Cambrian Explosion took place around 570 mya, where unicellular organisms were converted into multicellular organisms, mostly invertebrates. Life remained exclusively in oceans for the next 150 million years. Trilobites were dominating the oceans while amphibians were exploring new territories on the fringes. Plants decided to invade the land around 400 mya and about the same time amphibians were giving way to reptiles. Paleozoic or ancient life came to an end in a mass extinction 280 mya when trilobites and 95% of marine life became extinct. This was the first time life on Earth suffered a setback, but every tragedy has a silver lining and in this case reptiles and dinosaurs started to thrive both on land and in oceans.
The interplay of continents and oceans has occurred many times in geologic history and around 250 million years ago (mya) they were all lumped together in the form of a super-continent called the Pangea. Imagine the heat in the interior of such a huge continental mass whereas the coastlines were soaked with rainfall and enormous waves! In this super-ocean, majority of the Earth’s life was thriving.
Continents were drifting apart, colliding with each other, moving away from each other, new oceans and mountain chains were forming and consequently new climates and life forms were evolving. Large mountains and oceans create impediments to movement of land life and consequently adaptations lead to the creation of new species. Madagascar (not the movie) was once part of India when it was drifting towards Eurasia but somehow it was left behind where it is now, hence it has its own unique fauna and flora. Continental Drift and Sea Floor Spreading (the two component theories of Plate Tectonics) are essential to understanding the fundamentals of Evolutionary process.
Mesozoic (or middle life) came to an abrupt end when an asteroid struck the Earth creating Chicxulub Crater, just west of Mexico's Yucatan Peninsula. The intruding body was six miles across and unleashed the power of hundreds of thousands of atomic bombs. The effects were widespread from the Cretaceous-Tertiary (or K-T) mass extinction and one estimate is that there was complete blackout of the sunrays for at least six months and the skies remained murkey for at least 10 years. This basically killed all the photosynthetic activities on the Earth’s surface which are essential for living organisms. The increased volcanic activity around this time (e.g., creating the Deccan flats in India) made things even more complicated. Imagine the problems these events created for the living organisms including the big guys! Dinosaurs, owing to their large size, could not withstand the catastrophic events and most other organisms failed to adapt to the emerging climatic conditions.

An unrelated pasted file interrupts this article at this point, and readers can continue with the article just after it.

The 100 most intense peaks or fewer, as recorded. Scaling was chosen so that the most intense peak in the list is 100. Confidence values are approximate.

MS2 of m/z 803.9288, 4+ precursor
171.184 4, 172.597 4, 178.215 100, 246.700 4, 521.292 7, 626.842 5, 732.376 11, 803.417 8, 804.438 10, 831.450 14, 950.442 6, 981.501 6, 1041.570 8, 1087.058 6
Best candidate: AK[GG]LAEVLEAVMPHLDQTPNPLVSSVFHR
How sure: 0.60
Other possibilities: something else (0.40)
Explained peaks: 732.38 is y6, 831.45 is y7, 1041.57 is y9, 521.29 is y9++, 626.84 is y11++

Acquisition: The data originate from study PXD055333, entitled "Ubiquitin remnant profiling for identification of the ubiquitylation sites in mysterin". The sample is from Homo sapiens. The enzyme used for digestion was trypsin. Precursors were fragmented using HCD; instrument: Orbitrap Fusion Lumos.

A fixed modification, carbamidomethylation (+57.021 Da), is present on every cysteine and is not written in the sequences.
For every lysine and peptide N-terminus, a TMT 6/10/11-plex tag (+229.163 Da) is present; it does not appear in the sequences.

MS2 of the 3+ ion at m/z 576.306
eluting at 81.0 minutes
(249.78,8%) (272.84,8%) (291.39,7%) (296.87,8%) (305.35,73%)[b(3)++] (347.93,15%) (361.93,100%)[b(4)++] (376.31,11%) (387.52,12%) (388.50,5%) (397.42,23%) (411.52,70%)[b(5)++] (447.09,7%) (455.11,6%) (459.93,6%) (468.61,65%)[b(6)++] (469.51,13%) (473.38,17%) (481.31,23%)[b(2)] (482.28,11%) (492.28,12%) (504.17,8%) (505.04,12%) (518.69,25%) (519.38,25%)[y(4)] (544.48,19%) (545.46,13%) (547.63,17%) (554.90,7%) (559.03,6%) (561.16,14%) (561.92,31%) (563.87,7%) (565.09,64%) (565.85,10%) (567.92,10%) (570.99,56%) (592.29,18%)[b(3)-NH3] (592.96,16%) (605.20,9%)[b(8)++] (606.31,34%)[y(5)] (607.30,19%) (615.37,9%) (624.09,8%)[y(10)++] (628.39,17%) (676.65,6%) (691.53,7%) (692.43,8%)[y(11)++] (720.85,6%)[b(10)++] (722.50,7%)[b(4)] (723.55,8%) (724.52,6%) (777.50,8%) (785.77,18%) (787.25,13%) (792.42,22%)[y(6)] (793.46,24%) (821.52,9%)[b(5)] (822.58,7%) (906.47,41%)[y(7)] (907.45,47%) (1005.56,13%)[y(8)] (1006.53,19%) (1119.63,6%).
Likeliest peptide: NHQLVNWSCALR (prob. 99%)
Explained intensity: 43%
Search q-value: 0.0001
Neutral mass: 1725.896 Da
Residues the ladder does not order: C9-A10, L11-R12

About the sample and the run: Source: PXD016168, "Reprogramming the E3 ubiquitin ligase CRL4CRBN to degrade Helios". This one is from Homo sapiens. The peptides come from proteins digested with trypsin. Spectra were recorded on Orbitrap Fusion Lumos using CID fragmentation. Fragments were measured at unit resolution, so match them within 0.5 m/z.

Mammals remained insignificant throughout Mesozoic as dinosaurs straddled the top of the evolutionary pyramid. Once the giants were gone, stage was set for great mammalian evolution and spectacular radiation. Cenozoic (or recent life) is rightly called the mammalian era where thousands of mammal species are occupying various nitches both on land and in oceans. While discussing human evolution, we almost always forget the simultaneous evolution of plant species. Mesozoic was dominated by gymnosperms which resembled modern conifers, however early Cenozoic era saw the radiation of angiosperms (flowering plants) which bore colorful fruits. Savannahs and grasslands developed simultaneously, and combined with angiosperms, provided shelter, food and matting spaces for mammals, birds and insects which were not available in earlier time periods.
Placental and marsupial mammals that bore live young evolved at the beginning of Cenozoic and all of the modern descendents such as horses, bats, whales, lions, elephants and primates evolved and radiated with favorable climatic and ecological conditions. In order to understand human evolution from a small organism to the modern Homo sapiens, it is essential to comprehend that complex adaptations are assembled gradually, in numerous small steps that are favored by natural selection.
Humans evolved over millions of years and if you “believe” the Earth was formed 6000 years ago then there is no room for understanding all the intervening evolutionary steps. It will make perfect sense to you that the Grand Canyon was carved by Noah’s floods and dinosaurs roamed the earth along with humans! However, critical thinking and reasoning paint a different story; all organisms are related to each other and the fossil record is a testimony to that. The fossil record maybe incomplete but it points to discenrable patterns in biological evolution.